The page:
Gio Ponti- The Superleggera Chair (1957)

“Archetype of a chair”

The Superleggera is a lightweight (only 1.7kg !) dining chair, designed by Italian architect and designer Gio Ponti for the Italian furniture manufacturer Cassina in 1957. The Superleggera was a result of intense collaboration between designer and manufacturers. The challenge was to strip back the ash frame until its legs and back became triangles so slim they seem barely to be there at all. Already creating a triangular frame with 18mm-thin edges was a huge technical achievement, but Ponti wanted the chair to be suitable for mass production and strong enough for daily use too. His solution was an ingenious slot-together construction method that made the Superleggera tough enough to survive being hurled from a fourth-floor window, and so simple to build that it has been in continuous production for 61 years. The Superleggera became the essence of modernity, yet it was also friendly familiar in its form. Ponti’s chair is rooted in Italy’s craft-based furniture heritage. Ponti, the architect of the famous Pirelli building in Milan, was in the 1950’s searching for other sources outside modern architecture. He looked for the inspiration in traditional furniture and found it in fishing villages of Chiavari. The Superleggera was made out as an echo of the ladder-back Chiavari chair, ubiquitous on the Italian Riviera since the 19th century and became widely used throughout Italy.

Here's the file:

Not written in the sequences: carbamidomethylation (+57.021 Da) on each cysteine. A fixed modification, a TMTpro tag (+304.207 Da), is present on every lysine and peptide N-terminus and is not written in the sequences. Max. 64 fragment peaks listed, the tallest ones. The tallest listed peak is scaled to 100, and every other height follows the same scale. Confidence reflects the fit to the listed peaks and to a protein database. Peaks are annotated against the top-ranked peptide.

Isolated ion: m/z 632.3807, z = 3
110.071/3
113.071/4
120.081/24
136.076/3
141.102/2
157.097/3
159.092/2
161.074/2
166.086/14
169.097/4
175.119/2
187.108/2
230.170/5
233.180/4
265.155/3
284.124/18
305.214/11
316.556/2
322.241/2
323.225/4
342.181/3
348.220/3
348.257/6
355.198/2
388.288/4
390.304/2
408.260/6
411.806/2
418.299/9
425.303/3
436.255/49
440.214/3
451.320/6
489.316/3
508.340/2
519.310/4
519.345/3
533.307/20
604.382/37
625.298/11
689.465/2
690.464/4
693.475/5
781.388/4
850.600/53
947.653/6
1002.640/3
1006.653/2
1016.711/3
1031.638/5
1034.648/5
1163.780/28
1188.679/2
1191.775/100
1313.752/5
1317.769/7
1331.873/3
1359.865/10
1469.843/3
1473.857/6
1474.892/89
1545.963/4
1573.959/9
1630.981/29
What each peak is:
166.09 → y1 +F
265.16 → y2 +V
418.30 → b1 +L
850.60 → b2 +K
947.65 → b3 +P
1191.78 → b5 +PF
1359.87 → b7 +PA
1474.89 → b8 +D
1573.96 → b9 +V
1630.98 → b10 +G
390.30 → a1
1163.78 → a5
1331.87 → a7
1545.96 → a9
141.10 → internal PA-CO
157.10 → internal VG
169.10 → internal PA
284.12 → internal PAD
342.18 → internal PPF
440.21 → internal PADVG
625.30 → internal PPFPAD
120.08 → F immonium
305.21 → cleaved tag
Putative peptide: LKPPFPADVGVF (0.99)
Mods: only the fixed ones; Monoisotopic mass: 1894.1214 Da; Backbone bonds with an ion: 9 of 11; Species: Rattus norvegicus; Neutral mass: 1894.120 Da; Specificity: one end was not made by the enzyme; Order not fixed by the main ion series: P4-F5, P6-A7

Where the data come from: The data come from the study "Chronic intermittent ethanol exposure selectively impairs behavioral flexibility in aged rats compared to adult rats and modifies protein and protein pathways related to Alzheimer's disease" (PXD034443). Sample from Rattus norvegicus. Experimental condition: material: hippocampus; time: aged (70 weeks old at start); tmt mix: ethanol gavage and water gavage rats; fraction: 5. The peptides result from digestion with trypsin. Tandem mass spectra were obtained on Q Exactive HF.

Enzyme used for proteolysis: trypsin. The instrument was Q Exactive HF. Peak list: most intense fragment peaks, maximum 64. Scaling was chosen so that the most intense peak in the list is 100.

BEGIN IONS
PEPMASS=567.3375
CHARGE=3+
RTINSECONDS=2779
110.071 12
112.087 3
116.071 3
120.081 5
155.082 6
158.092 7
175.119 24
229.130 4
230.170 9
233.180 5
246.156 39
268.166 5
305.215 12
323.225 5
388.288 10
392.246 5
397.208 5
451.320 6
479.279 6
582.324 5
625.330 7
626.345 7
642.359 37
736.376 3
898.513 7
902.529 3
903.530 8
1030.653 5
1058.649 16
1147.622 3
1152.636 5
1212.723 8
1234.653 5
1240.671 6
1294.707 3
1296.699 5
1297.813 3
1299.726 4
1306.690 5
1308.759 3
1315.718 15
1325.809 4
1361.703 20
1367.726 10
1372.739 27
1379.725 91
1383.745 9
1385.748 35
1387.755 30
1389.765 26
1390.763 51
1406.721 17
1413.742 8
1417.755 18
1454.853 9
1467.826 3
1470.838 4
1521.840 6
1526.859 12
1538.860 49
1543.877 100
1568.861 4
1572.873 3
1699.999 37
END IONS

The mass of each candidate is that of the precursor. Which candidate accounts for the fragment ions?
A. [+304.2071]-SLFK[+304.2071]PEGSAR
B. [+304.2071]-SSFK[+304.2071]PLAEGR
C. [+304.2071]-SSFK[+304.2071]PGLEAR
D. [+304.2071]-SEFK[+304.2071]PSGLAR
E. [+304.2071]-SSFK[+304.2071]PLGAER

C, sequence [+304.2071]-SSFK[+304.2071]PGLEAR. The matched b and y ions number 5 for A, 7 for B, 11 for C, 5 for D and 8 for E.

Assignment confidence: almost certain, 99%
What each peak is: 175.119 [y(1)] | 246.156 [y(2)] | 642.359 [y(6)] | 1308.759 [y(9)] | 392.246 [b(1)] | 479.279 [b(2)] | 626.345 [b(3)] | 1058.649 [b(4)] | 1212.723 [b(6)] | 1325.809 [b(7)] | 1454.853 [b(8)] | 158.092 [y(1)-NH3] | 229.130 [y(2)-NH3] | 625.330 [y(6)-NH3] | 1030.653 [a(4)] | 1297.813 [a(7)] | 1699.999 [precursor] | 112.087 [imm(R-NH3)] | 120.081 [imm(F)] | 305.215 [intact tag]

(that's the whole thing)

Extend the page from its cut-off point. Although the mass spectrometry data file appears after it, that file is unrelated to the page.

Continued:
Author: Martina Malešič

Photo: Giorgio Casali for the “Domus” magazine